A soldier’s perspective on Iraq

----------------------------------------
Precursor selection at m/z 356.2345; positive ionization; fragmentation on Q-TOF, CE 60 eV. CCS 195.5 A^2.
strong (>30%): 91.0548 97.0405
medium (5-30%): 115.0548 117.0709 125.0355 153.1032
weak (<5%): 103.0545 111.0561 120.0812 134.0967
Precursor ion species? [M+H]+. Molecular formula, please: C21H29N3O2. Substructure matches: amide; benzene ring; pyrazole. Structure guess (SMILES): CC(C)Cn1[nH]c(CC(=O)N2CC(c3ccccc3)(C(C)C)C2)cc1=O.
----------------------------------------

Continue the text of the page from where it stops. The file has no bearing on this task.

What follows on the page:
On 26 February 2009 I attended a presentation by Iraqi citizen and international journalist Haider Hamza that was co-sponsored by the campus life program I advise, the University of Minnesota Army ROTC Cadet Battalion. When Hillel, the eventâÄôs primary sponsor, invited my campus life program to participate in this event I knew that it would be a powerful experience. As a Soldier who deployed to Baghdad, Iraq in June 2003, I have some familiarity with the conflict in Iraq. Consequently, approximately 10 cadets and I were present for his talk. HaiderâÄôs slideshow presentation was definitely graphic, and the stories that accompanied many of his pictures painted an overall picture of tragedy, lawlessness, and destruction. It is important to note that when I arrived in Baghdad as a member of the 1st Armor Division, we assumed responsibility for ground taken by the initial invasion forces of the 3rd Infantry Division and the 1st Marine Expeditionary Force. I personally observed the aftereffects of a force whose focus was only to destroy; a force that gave no thought to the future efforts necessary to rebuild what was destroyed. Consequently, while I was deeply saddened by the image of a Soldier from the invasion force purportedly about to execute five naked and unarmed men in one of HaiderâÄôs photos, I was not completely surprised. What I specifically told Alex Ebert, Daily Reporter, is that the invasion forceâÄôs thought process went no further than, âÄúWe will topple Saddam;âÄù that was the only mission they were given. It was the mission of subsequent units like mine to reconstruct Iraq; we started with no template, civilians paralyzed with fear, a shattered infrastructure, and the tools of war. From my perspective, our military is doing a hard task there and we are making progress towards peace in Iraq. Throughout HaiderâÄôs presentation, I reflected on my own experiences in that place and afterwards I gathered the cadets together. This is what I told them: âÄúYou are the protectors of your SoldiersâÄô souls; if you allow them to react to a loss with emotionally-charged rage, then even if you can prevent the law from officially condemning them, still you have damned them with eternal guilt for their dishonorable actions. Understand that as officers your primary mission is to build, not to destroy. Only you have the power to ensure that your Soldiers do not forget themselves, even for a moment. One act of lawlessness can undo 100 good acts.âÄù John Zillhardt University Employee